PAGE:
This is quite surprising, but Capetonians are obviously very friendly and bend over backward to welcome all the visitors, including the handicapped. There’s lift access to the cable car, disabled parking lots, and even a specially adapted pathway on the top. Look, they even issued a special wheelchair map with points of interest and directions.
Yep, believe it or not, Table Mountain has been here longer than the Queen of England. It’s 600 million years old. To give you an idea, compared to the Himalayas it’s six times older and four times older than the Alps. However, the oldest mountain range on earth lies on the other side of South Africa at its borders with Swaziland. It’s called Barberton Greenstone Belt and it’s estimated to be 3.5 billion years old. Thanks to the unique geologic value, its variety of endemic species, and the monumental profile Table Mountain was included in the list of the New 7 Wonders of Nature.
I don’t know, it just is. Nah, just kidding. Talking about Table Mountain history, most people are curious why is it flat on the top? To put it simply, imagine a stack of pancakes. These pancakes represent different types of rocks the mountain is made of. A solid sandstone on the top and the granite beneath it. During the ice age, there were ice plains that eroded the sandstone forming the flat top. When the continents split up, the granite held the mountain together instead of crushing inwards. For the following centuries, the erosion has been taking bits of the mountain from the sides, but not from the top made of massive sandstone. That means the sides of the mountain are crumbling down while the top stands still.
Drones are strictly prohibited in National Parks in South Africa. So, that means no killer drone footage from your vacation. It’s also prohibited to make a fire there, excluding the marked campsite areas.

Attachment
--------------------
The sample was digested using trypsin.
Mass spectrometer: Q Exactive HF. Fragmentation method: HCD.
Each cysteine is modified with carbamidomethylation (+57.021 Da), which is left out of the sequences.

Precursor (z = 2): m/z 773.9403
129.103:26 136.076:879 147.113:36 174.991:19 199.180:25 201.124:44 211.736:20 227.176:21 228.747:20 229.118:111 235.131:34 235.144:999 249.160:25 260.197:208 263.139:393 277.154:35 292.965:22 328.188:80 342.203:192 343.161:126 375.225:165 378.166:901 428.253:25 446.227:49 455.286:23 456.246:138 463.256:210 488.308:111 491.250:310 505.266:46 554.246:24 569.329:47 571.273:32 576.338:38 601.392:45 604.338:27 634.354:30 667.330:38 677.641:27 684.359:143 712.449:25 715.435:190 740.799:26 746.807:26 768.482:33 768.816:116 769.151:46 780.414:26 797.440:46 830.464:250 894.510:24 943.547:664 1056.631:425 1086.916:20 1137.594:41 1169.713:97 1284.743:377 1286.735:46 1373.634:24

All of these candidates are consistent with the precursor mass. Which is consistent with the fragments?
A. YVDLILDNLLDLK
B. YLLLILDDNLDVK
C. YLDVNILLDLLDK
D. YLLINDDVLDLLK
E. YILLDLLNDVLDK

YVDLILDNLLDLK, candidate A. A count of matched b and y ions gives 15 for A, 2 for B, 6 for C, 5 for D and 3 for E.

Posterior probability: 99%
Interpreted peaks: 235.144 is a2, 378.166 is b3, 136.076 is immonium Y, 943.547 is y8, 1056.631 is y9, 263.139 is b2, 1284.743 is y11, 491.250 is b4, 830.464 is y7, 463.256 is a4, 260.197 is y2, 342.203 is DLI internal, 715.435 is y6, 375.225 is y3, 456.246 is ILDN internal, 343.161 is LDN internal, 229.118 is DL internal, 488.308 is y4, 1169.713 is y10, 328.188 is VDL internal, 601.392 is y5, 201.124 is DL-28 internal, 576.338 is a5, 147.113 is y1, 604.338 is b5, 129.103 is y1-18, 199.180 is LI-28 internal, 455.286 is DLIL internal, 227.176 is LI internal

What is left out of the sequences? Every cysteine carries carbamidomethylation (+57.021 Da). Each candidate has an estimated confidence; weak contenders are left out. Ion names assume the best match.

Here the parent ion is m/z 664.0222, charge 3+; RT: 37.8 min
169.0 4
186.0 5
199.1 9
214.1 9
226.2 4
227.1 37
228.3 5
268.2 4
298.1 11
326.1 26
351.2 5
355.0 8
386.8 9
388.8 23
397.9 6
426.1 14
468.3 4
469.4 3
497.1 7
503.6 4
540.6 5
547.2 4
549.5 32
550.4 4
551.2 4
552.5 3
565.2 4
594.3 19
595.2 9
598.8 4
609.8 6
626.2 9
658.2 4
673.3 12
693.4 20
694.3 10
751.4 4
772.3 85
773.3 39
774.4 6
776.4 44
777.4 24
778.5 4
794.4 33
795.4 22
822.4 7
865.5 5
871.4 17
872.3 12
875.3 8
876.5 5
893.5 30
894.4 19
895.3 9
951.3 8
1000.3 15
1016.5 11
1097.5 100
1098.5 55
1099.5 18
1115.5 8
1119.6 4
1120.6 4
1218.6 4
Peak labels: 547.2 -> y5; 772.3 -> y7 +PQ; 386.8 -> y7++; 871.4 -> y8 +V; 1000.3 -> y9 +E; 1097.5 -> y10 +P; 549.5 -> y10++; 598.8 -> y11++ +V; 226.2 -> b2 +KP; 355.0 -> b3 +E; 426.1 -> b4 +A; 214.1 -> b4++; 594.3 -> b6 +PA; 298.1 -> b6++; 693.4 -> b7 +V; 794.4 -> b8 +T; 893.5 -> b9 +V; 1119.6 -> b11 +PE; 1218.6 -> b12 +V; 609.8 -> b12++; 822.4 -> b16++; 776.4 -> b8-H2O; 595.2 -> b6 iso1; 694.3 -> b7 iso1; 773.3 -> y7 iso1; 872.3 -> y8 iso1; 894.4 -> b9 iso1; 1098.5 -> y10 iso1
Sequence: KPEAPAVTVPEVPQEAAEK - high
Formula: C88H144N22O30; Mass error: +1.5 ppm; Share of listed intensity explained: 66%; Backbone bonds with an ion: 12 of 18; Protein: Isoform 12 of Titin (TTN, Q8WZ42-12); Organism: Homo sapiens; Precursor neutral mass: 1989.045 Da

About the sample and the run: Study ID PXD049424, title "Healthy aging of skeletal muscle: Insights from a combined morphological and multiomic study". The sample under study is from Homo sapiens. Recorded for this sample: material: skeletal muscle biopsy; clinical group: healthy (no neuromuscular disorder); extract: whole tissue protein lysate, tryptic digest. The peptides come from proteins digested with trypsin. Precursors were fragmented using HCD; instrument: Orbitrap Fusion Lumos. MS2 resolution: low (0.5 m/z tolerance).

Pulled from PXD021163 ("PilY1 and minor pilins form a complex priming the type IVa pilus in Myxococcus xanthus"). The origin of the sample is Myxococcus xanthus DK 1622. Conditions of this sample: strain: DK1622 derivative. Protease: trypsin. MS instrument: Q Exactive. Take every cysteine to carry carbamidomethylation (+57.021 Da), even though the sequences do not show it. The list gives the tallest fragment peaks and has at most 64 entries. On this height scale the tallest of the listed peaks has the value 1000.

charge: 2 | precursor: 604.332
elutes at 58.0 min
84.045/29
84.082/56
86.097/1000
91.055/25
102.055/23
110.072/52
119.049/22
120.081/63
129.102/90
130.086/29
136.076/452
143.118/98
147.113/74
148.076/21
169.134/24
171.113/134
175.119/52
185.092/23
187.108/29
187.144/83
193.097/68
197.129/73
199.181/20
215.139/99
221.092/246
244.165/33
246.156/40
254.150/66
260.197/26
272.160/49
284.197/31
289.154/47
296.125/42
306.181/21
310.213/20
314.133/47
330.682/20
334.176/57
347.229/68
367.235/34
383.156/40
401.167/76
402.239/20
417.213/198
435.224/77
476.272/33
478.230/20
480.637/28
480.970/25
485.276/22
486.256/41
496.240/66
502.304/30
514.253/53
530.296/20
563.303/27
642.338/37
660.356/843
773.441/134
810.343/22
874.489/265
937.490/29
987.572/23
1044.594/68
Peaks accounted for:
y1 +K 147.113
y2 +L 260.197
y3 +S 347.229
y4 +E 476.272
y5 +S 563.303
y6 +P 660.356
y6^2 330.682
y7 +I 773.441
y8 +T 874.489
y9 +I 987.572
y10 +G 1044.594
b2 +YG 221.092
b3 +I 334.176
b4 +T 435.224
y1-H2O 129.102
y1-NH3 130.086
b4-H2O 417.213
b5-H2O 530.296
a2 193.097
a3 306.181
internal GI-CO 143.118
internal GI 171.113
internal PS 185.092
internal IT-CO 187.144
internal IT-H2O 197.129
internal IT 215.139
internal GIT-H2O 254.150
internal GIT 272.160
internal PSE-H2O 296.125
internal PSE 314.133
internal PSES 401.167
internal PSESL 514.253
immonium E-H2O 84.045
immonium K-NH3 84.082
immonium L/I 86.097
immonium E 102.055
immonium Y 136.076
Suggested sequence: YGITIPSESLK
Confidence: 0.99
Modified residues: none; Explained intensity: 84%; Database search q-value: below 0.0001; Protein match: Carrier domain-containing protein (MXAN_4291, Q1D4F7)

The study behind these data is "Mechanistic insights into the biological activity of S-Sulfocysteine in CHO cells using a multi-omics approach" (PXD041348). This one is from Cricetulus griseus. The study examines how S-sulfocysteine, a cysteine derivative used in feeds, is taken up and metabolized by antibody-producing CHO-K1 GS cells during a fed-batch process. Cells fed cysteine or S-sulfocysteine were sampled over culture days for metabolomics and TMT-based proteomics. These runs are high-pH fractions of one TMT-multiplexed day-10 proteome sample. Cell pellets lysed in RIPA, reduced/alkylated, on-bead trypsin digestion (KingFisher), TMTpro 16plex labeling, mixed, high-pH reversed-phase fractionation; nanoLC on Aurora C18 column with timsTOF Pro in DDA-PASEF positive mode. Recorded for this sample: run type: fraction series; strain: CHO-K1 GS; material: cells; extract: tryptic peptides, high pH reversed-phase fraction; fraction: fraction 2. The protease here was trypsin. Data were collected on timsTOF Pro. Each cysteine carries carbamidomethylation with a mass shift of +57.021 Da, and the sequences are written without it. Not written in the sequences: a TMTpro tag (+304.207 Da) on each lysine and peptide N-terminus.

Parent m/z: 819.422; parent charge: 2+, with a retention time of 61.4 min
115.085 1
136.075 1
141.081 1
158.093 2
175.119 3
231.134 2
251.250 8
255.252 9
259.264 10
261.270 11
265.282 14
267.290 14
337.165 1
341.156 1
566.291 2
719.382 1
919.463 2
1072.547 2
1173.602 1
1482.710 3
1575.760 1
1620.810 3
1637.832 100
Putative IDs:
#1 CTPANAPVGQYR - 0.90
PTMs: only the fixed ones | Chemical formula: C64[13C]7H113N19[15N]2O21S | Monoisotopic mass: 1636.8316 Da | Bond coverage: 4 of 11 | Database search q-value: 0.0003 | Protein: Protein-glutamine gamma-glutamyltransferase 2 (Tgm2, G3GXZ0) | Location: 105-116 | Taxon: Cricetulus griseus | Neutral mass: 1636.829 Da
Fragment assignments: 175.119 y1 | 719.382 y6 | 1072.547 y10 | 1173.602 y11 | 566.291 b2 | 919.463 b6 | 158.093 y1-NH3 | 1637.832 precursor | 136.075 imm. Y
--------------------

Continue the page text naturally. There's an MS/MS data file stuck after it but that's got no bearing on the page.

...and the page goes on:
Table Mountain National Park is home to the Cape Floral Kingdom. A unique biome made of thousands of species, some of them endemic to Table Mountain. It’s so huge, you feel like on different planet. Just imagine the species from every corner of Africa on one place. The cool thing is, this biome is endemic only to the West Cape, so you won’t find it anywhere else on the planet. If you want to see the flowers in bloom, come here in February and March, when most of the flowers blossom, including South Africa’s national flower King Protea.
The mountain is also home for many animal species like endemic ghost frog, various snakes, lizards and mongooses. If you’re lucky you can also spot the dassie, unofficial mascot of Table Mountain. I guess, they were shy when we went there, so the only animal on Table Mountain was me.
Did you know, this particular mountain is so inspiring it even has its very own constellation? In fact, it’s the only place on earth so interesting that someone decided to name the stars after it. It was Nicolas de Lacaille, a French astronomer from 18th century, who named the constellation the “Mensa” (meaning “the table”) during his stay in Cape Town. If you’re in South Africa in the middle of July, you can see it right under the Orion belt around midnight.